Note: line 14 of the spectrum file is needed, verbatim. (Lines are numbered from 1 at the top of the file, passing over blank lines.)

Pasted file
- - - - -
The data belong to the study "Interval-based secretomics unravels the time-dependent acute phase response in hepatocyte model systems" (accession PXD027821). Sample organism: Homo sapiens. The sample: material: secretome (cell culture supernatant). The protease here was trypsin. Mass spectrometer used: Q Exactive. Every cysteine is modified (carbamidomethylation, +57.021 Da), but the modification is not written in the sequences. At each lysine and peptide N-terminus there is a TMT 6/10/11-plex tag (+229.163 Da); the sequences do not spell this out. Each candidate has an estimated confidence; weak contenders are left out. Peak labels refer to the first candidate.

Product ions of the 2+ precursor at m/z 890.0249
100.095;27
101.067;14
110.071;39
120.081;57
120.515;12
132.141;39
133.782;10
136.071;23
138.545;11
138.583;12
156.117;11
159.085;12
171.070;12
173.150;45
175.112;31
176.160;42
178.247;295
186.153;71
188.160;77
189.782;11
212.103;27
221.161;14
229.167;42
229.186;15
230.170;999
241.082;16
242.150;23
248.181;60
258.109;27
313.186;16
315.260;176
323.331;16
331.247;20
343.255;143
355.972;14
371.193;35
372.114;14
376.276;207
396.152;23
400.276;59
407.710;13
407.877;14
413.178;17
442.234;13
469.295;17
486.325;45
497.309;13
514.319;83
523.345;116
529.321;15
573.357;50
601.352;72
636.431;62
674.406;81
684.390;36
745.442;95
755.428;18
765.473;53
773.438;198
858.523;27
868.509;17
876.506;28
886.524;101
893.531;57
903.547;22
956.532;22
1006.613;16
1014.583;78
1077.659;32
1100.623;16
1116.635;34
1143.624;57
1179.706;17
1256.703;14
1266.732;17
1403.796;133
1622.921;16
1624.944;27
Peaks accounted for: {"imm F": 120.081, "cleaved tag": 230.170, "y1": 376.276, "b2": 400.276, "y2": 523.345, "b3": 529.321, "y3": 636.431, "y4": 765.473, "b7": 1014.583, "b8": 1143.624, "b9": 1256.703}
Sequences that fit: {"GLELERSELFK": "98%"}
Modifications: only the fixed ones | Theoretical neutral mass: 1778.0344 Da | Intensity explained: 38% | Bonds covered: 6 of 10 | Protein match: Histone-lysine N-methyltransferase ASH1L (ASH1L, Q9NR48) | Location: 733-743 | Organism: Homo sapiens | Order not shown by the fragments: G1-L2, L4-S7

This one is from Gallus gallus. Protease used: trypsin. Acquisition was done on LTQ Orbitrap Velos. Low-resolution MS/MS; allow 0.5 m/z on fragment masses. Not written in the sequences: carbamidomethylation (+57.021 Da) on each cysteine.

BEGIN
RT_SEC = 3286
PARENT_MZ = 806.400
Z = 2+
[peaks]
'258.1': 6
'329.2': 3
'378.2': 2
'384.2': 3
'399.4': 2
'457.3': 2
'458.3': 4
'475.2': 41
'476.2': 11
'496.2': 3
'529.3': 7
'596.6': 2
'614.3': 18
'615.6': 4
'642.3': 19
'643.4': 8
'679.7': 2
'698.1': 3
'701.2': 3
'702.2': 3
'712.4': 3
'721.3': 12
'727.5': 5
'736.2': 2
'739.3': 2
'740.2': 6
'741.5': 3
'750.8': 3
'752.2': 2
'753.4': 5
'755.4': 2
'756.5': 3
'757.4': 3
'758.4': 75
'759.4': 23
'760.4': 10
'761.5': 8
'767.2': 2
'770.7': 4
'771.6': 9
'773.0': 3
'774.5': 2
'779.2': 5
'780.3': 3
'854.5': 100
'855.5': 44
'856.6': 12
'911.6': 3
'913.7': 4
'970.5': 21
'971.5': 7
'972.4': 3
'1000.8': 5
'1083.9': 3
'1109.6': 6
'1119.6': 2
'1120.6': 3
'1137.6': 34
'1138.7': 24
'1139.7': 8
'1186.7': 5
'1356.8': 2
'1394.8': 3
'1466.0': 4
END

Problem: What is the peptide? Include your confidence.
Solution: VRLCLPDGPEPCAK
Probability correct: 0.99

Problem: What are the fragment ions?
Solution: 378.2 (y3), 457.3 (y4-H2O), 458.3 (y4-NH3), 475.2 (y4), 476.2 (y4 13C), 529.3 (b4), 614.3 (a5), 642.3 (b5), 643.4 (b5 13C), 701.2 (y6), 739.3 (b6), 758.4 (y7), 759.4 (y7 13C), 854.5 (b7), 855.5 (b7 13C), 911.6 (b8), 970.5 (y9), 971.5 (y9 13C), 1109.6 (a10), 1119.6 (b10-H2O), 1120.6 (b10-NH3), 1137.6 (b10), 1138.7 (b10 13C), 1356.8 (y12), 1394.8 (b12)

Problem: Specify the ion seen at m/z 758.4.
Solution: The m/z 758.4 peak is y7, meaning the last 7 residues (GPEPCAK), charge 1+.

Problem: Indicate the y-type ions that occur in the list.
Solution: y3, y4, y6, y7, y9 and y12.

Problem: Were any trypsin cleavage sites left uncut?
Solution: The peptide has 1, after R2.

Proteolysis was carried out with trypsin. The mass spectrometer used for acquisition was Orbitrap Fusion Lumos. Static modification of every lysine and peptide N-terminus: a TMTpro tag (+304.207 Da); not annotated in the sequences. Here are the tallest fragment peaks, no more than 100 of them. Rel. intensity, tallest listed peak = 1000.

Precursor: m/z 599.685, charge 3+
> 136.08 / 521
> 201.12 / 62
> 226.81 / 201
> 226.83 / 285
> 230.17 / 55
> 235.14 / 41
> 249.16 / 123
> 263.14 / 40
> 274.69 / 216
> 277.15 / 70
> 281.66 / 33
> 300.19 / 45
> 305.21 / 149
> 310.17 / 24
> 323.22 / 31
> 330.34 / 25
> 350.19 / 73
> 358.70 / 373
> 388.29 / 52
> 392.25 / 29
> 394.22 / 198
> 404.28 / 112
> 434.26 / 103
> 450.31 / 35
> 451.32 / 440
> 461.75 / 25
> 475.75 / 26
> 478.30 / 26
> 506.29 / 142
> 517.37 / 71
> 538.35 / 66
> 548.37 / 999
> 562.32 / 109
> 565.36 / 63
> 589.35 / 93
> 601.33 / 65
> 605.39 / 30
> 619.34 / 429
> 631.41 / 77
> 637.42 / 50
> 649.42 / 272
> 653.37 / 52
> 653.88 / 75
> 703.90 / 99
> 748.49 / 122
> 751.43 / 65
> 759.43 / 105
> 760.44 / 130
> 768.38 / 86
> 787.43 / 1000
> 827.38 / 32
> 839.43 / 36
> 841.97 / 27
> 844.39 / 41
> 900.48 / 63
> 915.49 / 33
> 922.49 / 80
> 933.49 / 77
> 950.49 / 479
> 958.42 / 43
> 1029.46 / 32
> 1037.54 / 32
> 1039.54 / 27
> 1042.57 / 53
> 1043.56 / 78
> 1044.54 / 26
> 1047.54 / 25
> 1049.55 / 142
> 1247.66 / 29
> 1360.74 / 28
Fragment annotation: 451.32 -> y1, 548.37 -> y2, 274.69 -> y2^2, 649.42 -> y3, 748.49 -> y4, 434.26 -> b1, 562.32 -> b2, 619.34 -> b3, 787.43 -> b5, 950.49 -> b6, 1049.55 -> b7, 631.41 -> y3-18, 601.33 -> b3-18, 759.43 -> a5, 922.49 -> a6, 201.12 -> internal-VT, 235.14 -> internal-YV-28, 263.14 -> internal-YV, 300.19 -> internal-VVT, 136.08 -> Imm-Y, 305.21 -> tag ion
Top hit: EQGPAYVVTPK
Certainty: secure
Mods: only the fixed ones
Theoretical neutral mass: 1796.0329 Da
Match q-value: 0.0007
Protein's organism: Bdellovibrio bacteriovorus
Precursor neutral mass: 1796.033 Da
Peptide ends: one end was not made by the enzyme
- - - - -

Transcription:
159.085;12